CONCLUSION — The trial court properly entered partial summary judgment in Sandra's favor.

The trial court's order entered on October 13, 1983 provided in pertinent part that:

"7. That the factual issues raised on the question of the liability of the defendant, Brett C. Kimberlin, for the injuries to the plaintiffs, Carl David DeLong and Sandra Sue DeLong, are substantially similar to the factual issues which were tried in the United States District Court for the Southern District of Indiana on the defendant's Indictment under Cause No. IP79-7-CR, and therefore there exists no genuine issue of material fact on the issue of liability of the defendant, Brett C. Kimberlin, for the injuries to the plaintiffs Carl David DeLong and Sandra Sue DeLong. 8. That Indiana Code 34-3-18-1 which became effective September 1, 1982, is applicable to this case."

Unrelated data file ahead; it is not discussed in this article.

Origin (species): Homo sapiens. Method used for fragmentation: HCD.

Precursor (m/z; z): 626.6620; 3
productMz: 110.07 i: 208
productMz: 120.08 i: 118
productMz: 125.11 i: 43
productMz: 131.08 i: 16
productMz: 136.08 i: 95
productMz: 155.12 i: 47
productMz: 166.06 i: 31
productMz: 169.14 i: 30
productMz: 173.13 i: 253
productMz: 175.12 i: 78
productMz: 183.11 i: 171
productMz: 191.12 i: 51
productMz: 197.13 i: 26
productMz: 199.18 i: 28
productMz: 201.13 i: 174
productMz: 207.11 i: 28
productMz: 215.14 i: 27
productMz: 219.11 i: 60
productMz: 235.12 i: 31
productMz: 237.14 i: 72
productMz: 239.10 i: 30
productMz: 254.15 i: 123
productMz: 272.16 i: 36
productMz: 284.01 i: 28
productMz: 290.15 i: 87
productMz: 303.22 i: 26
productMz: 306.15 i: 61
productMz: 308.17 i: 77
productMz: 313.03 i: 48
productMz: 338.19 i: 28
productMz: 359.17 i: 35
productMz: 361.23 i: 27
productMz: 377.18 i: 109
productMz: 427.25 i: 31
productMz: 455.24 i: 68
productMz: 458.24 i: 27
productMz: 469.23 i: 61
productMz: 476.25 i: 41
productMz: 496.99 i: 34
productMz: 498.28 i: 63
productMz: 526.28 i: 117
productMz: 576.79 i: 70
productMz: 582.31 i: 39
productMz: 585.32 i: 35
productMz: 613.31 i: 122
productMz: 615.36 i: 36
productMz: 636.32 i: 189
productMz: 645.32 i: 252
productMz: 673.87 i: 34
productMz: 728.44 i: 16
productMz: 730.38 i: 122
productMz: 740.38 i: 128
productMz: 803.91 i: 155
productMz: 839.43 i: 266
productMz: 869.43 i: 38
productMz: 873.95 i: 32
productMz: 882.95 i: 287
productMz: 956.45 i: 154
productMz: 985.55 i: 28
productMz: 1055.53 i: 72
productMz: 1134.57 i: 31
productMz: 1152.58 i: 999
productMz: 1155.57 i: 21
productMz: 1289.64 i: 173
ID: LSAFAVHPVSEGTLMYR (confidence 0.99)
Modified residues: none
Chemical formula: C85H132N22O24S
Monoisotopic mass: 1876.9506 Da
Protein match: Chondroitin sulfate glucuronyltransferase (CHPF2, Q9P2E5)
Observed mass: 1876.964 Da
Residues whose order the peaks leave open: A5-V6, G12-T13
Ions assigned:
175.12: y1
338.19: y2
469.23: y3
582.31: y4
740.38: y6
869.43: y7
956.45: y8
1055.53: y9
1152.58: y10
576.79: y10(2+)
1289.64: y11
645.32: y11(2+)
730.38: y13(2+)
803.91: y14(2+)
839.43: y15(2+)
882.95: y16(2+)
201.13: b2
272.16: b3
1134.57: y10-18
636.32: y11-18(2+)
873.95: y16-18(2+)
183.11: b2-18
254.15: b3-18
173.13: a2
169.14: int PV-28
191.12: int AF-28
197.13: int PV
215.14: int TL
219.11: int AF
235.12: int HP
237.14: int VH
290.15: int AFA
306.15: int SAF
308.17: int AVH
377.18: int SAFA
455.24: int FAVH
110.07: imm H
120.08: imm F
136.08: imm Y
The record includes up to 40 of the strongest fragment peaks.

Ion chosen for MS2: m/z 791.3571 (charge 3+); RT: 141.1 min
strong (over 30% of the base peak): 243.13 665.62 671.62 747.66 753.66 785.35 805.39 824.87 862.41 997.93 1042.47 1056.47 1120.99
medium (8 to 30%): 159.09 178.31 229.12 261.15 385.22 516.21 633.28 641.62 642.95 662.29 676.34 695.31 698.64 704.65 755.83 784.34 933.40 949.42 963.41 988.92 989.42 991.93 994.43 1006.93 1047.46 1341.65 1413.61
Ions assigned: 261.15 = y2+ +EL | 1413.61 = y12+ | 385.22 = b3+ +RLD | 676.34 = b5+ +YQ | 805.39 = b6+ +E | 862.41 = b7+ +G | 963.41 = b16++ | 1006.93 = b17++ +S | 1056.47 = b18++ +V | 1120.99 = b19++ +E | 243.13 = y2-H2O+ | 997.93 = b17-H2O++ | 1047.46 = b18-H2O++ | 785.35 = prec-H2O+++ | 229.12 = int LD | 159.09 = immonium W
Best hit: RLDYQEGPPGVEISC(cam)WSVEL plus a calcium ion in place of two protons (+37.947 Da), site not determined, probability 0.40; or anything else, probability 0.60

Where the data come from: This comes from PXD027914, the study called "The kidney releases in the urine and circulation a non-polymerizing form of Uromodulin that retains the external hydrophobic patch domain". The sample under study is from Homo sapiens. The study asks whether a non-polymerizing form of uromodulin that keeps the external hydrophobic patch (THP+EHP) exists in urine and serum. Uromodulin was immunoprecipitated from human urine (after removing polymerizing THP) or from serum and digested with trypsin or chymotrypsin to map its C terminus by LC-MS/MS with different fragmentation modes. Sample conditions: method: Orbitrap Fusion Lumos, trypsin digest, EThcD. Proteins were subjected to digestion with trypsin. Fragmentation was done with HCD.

Record at 719-20.

When the trial judge entered summary judgment for the DeLongs, he relied upon Ind. Code 34-3-18-1 which provides that:

"Evidence of a final judgment, entered after a trial or upon a plea of guilty, adjudging a person guilty of a crime punishable by death or imprisonment in excess of one [1] year, shall be admissible in any civil action to prove any fact essential to sustaining the judgment, and is not excluded from admission as hearsay regardless of whether the declarant is available as a witness. The pendency of an appeal may be shown but does not affect the admissibility of evidence under this section."